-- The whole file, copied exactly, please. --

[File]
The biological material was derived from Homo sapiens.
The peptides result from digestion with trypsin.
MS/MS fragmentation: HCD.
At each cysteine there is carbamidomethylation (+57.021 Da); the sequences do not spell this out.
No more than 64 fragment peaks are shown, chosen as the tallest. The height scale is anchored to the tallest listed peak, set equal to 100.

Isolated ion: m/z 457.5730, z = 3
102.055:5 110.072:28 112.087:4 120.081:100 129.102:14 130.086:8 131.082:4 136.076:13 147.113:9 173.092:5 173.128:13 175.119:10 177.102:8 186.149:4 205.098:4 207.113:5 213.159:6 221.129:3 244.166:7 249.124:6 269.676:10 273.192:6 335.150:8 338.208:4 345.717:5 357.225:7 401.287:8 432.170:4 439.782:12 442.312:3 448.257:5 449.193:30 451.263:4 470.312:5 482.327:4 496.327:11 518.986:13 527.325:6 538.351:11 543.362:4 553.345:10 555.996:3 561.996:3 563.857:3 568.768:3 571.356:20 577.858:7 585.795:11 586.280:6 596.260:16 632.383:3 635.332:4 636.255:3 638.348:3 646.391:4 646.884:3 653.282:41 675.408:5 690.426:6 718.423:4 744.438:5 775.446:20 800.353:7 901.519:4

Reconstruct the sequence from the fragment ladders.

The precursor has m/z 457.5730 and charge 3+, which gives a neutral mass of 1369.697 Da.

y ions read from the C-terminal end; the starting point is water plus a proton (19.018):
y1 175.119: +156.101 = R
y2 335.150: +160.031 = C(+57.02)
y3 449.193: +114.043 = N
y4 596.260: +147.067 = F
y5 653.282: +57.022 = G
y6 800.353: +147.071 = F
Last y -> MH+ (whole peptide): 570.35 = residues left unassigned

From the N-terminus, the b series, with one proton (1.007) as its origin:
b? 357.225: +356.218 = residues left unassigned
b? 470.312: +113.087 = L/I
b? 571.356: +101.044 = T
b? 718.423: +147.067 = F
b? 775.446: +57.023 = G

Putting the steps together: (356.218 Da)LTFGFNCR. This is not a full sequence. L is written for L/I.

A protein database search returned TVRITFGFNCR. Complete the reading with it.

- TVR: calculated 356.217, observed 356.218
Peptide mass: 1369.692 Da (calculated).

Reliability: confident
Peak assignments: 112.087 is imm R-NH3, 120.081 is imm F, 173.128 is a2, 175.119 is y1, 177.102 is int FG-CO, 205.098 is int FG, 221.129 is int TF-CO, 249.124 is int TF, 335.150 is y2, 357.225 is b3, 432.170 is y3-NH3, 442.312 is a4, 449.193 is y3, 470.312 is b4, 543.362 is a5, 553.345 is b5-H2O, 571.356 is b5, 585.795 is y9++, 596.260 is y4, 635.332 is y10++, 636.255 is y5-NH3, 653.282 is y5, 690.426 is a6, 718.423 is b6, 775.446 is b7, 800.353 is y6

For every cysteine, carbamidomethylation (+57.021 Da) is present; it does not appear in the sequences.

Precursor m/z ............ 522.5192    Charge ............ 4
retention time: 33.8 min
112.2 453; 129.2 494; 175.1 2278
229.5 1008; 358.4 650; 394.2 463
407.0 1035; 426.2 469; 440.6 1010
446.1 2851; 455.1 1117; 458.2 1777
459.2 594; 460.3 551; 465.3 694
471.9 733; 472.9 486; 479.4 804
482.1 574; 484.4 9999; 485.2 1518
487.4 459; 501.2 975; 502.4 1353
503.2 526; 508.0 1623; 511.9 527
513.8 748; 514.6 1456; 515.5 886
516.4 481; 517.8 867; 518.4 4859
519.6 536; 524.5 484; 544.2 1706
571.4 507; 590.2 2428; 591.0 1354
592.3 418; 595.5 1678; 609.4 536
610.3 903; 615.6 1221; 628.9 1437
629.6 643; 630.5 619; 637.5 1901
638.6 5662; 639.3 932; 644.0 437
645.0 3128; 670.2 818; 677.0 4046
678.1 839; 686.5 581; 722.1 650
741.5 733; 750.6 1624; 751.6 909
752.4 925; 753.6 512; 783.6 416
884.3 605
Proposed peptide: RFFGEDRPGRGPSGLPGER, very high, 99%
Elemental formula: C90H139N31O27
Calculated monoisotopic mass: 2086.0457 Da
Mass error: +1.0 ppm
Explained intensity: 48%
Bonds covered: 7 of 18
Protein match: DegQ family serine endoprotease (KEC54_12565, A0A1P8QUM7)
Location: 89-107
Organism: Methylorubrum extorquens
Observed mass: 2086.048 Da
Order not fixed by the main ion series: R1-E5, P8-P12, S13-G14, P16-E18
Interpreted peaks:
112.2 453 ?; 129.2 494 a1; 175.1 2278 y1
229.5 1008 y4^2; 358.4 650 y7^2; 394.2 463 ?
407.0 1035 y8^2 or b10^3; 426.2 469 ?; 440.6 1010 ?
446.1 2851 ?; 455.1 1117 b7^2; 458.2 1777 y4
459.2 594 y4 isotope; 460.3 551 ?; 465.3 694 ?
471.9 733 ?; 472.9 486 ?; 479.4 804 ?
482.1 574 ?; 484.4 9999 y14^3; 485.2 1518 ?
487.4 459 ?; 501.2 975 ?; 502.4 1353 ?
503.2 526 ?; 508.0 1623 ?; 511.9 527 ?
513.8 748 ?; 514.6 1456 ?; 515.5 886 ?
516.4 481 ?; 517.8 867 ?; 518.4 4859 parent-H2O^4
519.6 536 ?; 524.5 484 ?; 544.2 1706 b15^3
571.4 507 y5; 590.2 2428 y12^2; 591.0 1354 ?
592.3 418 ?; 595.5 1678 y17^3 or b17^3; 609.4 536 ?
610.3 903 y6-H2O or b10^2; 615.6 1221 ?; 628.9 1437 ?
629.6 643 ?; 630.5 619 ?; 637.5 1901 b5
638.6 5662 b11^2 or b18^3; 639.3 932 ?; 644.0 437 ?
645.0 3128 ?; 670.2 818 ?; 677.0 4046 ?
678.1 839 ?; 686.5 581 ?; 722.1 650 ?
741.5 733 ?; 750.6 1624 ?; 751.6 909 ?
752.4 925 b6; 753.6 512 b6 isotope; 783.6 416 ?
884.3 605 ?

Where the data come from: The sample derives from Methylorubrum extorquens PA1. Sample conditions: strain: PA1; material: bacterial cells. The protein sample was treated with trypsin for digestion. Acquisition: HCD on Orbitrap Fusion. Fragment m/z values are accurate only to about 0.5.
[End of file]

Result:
The biological material was derived from Homo sapiens.
The peptides result from digestion with trypsin.
MS/MS fragmentation: HCD.
At each cysteine there is carbamidomethylation (+57.021 Da); the sequences do not spell this out.
No more than 64 fragment peaks are shown, chosen as the tallest. The height scale is anchored to the tallest listed peak, set equal to 100.

Isolated ion: m/z 457.5730, z = 3
102.055:5 110.072:28 112.087:4 120.081:100 129.102:14 130.086:8 131.082:4 136.076:13 147.113:9 173.092:5 173.128:13 175.119:10 177.102:8 186.149:4 205.098:4 207.113:5 213.159:6 221.129:3 244.166:7 249.124:6 269.676:10 273.192:6 335.150:8 338.208:4 345.717:5 357.225:7 401.287:8 432.170:4 439.782:12 442.312:3 448.257:5 449.193:30 451.263:4 470.312:5 482.327:4 496.327:11 518.986:13 527.325:6 538.351:11 543.362:4 553.345:10 555.996:3 561.996:3 563.857:3 568.768:3 571.356:20 577.858:7 585.795:11 586.280:6 596.260:16 632.383:3 635.332:4 636.255:3 638.348:3 646.391:4 646.884:3 653.282:41 675.408:5 690.426:6 718.423:4 744.438:5 775.446:20 800.353:7 901.519:4

Reconstruct the sequence from the fragment ladders.

The precursor has m/z 457.5730 and charge 3+, which gives a neutral mass of 1369.697 Da.

y ions read from the C-terminal end; the starting point is water plus a proton (19.018):
y1 175.119: +156.101 = R
y2 335.150: +160.031 = C(+57.02)
y3 449.193: +114.043 = N
y4 596.260: +147.067 = F
y5 653.282: +57.022 = G
y6 800.353: +147.071 = F
Last y -> MH+ (whole peptide): 570.35 = residues left unassigned

From the N-terminus, the b series, with one proton (1.007) as its origin:
b? 357.225: +356.218 = residues left unassigned
b? 470.312: +113.087 = L/I
b? 571.356: +101.044 = T
b? 718.423: +147.067 = F
b? 775.446: +57.023 = G

Putting the steps together: (356.218 Da)LTFGFNCR. This is not a full sequence. L is written for L/I.

A protein database search returned TVRITFGFNCR. Complete the reading with it.

- TVR: calculated 356.217, observed 356.218
Peptide mass: 1369.692 Da (calculated).

Reliability: confident
Peak assignments: 112.087 is imm R-NH3, 120.081 is imm F, 173.128 is a2, 175.119 is y1, 177.102 is int FG-CO, 205.098 is int FG, 221.129 is int TF-CO, 249.124 is int TF, 335.150 is y2, 357.225 is b3, 432.170 is y3-NH3, 442.312 is a4, 449.193 is y3, 470.312 is b4, 543.362 is a5, 553.345 is b5-H2O, 571.356 is b5, 585.795 is y9++, 596.260 is y4, 635.332 is y10++, 636.255 is y5-NH3, 653.282 is y5, 690.426 is a6, 718.423 is b6, 775.446 is b7, 800.353 is y6

For every cysteine, carbamidomethylation (+57.021 Da) is present; it does not appear in the sequences.

Precursor m/z ............ 522.5192    Charge ............ 4
retention time: 33.8 min
112.2 453; 129.2 494; 175.1 2278
229.5 1008; 358.4 650; 394.2 463
407.0 1035; 426.2 469; 440.6 1010
446.1 2851; 455.1 1117; 458.2 1777
459.2 594; 460.3 551; 465.3 694
471.9 733; 472.9 486; 479.4 804
482.1 574; 484.4 9999; 485.2 1518
487.4 459; 501.2 975; 502.4 1353
503.2 526; 508.0 1623; 511.9 527
513.8 748; 514.6 1456; 515.5 886
516.4 481; 517.8 867; 518.4 4859
519.6 536; 524.5 484; 544.2 1706
571.4 507; 590.2 2428; 591.0 1354
592.3 418; 595.5 1678; 609.4 536
610.3 903; 615.6 1221; 628.9 1437
629.6 643; 630.5 619; 637.5 1901
638.6 5662; 639.3 932; 644.0 437
645.0 3128; 670.2 818; 677.0 4046
678.1 839; 686.5 581; 722.1 650
741.5 733; 750.6 1624; 751.6 909
752.4 925; 753.6 512; 783.6 416
884.3 605
Proposed peptide: RFFGEDRPGRGPSGLPGER, very high, 99%
Elemental formula: C90H139N31O27
Calculated monoisotopic mass: 2086.0457 Da
Mass error: +1.0 ppm
Explained intensity: 48%
Bonds covered: 7 of 18
Protein match: DegQ family serine endoprotease (KEC54_12565, A0A1P8QUM7)
Location: 89-107
Organism: Methylorubrum extorquens
Observed mass: 2086.048 Da
Order not fixed by the main ion series: R1-E5, P8-P12, S13-G14, P16-E18
Interpreted peaks:
112.2 453 ?; 129.2 494 a1; 175.1 2278 y1
229.5 1008 y4^2; 358.4 650 y7^2; 394.2 463 ?
407.0 1035 y8^2 or b10^3; 426.2 469 ?; 440.6 1010 ?
446.1 2851 ?; 455.1 1117 b7^2; 458.2 1777 y4
459.2 594 y4 isotope; 460.3 551 ?; 465.3 694 ?
471.9 733 ?; 472.9 486 ?; 479.4 804 ?
482.1 574 ?; 484.4 9999 y14^3; 485.2 1518 ?
487.4 459 ?; 501.2 975 ?; 502.4 1353 ?
503.2 526 ?; 508.0 1623 ?; 511.9 527 ?
513.8 748 ?; 514.6 1456 ?; 515.5 886 ?
516.4 481 ?; 517.8 867 ?; 518.4 4859 parent-H2O^4
519.6 536 ?; 524.5 484 ?; 544.2 1706 b15^3
571.4 507 y5; 590.2 2428 y12^2; 591.0 1354 ?
592.3 418 ?; 595.5 1678 y17^3 or b17^3; 609.4 536 ?
610.3 903 y6-H2O or b10^2; 615.6 1221 ?; 628.9 1437 ?
629.6 643 ?; 630.5 619 ?; 637.5 1901 b5
638.6 5662 b11^2 or b18^3; 639.3 932 ?; 644.0 437 ?
645.0 3128 ?; 670.2 818 ?; 677.0 4046 ?
678.1 839 ?; 686.5 581 ?; 722.1 650 ?
741.5 733 ?; 750.6 1624 ?; 751.6 909 ?
752.4 925 b6; 753.6 512 b6 isotope; 783.6 416 ?
884.3 605 ?

Where the data come from: The sample derives from Methylorubrum extorquens PA1. Sample conditions: strain: PA1; material: bacterial cells. The protein sample was treated with trypsin for digestion. Acquisition: HCD on Orbitrap Fusion. Fragment m/z values are accurate only to about 0.5.